Professor Noel Rodriguez Niebla, vice-dean of the Faculty of Foreign Languages at the University of Havana, told the gathering at a recent welcome reception in his honour that although opportunities for Cuban students to study abroad are rare, language education in Cuba is successful.
Cuba attracts between 800,000 and one million visitors from Canada each year, and thanks to York languages Professor Norio Ota’s many years of work in Cuba, teaching Japanese is an important part of the global education there, said Niebla, adding the more access to different cultures, the better.
Recently, the University of Havana approved a proposal to revamp Japanese language studies at the university, offering it as a degree program, which Ota called a "major achievement".
Left: Martin Singer, dean of York’s Faculty of Liberal Arts & Professional Studies; Professor Norio Ota, coordinator of the Japanese and Korean sections of York’s Department of Languages, Literatures & Linguistics; York social science Professor Jay Goulding; and University of Havana Professor Noel Rodriguez Niebla, vice-dean of the Faculty of Foreign Languages
Niebla, who had been visiting York since the beginning of October, spoke about “Foreign Language Education and Japanese Language Education in Cuba” at the Japan Foundation, Toronto, prior to the reception. He explained the educational system, as well as Japanese language education in Cuba.
The University of Havana has 15 faculties and more than 30 degree programs along with several research centres. The objective of its School of Modern Languages and School of Foreign Languages is to educate professionals in more than one foreign language. Between 1972 and 1998, the university developed a five-year study program for translation and interpretation. The addition of a second and third language foreign skills program was introduced, including 4,500 hours of foreign language instruction with three periods of field placement.
The foreign languages programs are for both undergraduate and graduate students who wish to study linguistic theories, history and culture, literature and translations, as well as teaching methodologies. The outcome is a professional able to deal with translation in two foreign languages. The challenges still facing the university include better use of information technology in learning and teaching, creating academic exchanges and developing long distance learning.
Ota also gave a talk to the Japan Foundation Toronto, titled “Synergy, Empathy and Communicative Approach”, which looked at Japanese language pedagogy at York University and the University of Havana.
|Right: Professor Jay Goulding (left); York languages Professor Julio Fonseca; Professor Lorna Wright, associate vice-president international; Noriko Saito, program officer of the Japan Foundation; Rev. Frances E. Ota; Professor Peter Avery, chair of York’s Department of Languages, Literatures & Linguistics; York languages Professor Alejandro Martínez; Professor Noel Rodriguez Niebla, vice-dean of the Faculty of Foreign Languages at the University of Havana; Jorge F. Soberón Luis, consul general of Cuba in Toronto; and Professor Norio Ota, coordinator of the Japanese and Korean sections of York’s Department of Languages, Literatures & Linguistics|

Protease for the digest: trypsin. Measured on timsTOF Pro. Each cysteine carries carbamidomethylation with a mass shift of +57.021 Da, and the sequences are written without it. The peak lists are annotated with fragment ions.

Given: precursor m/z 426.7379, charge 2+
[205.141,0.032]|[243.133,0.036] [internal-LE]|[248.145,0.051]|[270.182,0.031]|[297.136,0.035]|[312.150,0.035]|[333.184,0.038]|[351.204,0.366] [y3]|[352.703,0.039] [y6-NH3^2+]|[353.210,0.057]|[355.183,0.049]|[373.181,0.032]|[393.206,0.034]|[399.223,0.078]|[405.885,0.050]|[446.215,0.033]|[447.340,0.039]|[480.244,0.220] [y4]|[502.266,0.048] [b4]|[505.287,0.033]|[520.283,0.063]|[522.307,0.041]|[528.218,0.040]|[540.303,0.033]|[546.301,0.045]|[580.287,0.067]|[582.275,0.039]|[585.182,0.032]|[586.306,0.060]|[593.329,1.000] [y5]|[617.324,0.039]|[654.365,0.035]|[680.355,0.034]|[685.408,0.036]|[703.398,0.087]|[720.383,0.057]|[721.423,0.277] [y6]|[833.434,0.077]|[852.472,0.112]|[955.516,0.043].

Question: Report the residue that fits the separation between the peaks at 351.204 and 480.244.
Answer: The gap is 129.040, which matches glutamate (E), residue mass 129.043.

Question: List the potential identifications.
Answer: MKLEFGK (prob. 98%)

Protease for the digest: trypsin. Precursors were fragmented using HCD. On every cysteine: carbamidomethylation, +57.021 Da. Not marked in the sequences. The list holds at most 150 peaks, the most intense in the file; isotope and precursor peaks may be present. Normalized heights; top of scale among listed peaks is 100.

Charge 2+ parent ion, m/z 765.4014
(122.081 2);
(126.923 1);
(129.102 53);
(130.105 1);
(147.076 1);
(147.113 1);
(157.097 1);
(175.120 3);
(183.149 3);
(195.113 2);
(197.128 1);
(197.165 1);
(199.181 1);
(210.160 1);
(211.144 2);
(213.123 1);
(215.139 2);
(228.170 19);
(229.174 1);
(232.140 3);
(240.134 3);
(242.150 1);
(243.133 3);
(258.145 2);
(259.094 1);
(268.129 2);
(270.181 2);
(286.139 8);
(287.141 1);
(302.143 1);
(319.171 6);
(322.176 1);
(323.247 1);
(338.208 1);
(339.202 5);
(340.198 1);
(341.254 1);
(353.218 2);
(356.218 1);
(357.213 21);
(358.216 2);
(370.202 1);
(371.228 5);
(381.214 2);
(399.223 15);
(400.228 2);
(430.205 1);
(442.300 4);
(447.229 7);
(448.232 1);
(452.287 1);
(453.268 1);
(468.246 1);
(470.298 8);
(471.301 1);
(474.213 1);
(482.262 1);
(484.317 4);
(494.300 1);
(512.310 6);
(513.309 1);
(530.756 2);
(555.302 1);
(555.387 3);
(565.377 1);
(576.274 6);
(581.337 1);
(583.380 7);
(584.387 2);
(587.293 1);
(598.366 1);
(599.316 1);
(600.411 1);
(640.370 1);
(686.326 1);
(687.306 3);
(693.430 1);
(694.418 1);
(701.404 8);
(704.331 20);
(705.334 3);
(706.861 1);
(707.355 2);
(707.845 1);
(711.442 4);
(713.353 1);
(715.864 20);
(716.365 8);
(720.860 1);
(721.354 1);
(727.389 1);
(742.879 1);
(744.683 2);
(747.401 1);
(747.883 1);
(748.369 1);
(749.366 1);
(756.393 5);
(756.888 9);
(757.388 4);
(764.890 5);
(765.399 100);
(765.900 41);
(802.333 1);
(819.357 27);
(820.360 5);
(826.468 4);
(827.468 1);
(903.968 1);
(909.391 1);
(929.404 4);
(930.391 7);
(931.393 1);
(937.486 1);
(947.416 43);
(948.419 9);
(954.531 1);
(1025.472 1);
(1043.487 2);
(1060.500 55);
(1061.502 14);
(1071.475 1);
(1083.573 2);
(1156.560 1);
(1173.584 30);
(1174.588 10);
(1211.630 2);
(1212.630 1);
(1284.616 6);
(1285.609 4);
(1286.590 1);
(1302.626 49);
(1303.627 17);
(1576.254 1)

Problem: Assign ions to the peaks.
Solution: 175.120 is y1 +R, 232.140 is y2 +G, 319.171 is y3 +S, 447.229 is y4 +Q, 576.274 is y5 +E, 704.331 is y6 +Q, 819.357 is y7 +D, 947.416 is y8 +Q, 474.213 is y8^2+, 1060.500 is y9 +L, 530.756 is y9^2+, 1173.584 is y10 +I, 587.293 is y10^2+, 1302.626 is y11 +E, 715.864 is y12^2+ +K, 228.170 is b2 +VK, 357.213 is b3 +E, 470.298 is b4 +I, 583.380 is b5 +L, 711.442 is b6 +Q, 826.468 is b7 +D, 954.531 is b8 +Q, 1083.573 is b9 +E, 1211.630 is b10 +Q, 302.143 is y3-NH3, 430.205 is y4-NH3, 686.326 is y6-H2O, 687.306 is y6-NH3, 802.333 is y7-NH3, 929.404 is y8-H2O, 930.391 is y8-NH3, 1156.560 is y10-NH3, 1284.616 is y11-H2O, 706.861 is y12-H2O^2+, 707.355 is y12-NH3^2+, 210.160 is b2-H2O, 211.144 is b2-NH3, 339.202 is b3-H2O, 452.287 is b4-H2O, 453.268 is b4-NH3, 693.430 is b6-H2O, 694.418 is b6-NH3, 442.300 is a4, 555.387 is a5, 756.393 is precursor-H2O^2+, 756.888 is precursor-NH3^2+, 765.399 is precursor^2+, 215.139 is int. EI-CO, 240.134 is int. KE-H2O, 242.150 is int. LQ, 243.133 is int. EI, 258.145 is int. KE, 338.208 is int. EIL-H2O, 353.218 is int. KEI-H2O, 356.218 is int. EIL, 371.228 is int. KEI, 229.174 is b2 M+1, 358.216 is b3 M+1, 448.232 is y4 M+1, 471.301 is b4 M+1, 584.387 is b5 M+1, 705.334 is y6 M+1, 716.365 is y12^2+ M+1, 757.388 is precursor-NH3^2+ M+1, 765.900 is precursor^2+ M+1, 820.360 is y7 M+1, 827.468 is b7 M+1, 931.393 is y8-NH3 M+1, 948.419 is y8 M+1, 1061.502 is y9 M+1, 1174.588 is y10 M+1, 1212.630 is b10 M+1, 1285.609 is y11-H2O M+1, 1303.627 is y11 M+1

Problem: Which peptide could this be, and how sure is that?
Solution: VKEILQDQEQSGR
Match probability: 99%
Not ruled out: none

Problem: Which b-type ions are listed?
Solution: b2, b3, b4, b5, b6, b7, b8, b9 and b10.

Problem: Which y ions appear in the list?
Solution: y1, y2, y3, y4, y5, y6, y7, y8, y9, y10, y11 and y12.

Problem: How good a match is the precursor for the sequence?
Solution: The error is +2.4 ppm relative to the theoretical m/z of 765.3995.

Martin Singer, dean of the Faculty of Liberal Arts & Professional Studies, told the audience that passion in teaching languages makes for better communications. York, he said, is committed to the internationalization of faculty and students and he envisions more faculty and student exchanges in the future between Canada, Cuba and elsewhere.
Professor Lorna Wright, associate vice-president international, who has lived in many countries, including Japan, China and Thailand, told the audience that Spanish, Japanese and Chinese are the languages to learn today. Wright said she is interested in seeing more cross-cultural language requirements worked into the developing curricula on a wide front. A visibly growing number of relationships with countries in Latin America helps York to appreciate the pioneering work by Ota, she said.
In addition to multiple level Japanese language courses, Ota has developed a cross-cultural course, Contemporary Japanese Culture & Society, currently taught by York Professor Jay Goulding.
Also present at the welcome reception was Cuban Consul General Jorge F. Soberón Luis, Noriko Saito from the Japan Foundation and Peter Avery, chair of the Department of Languages, Literatures & Linguistics at York.
Niebla spent three weeks visiting York and participating in several language classes, before returning to Cuba.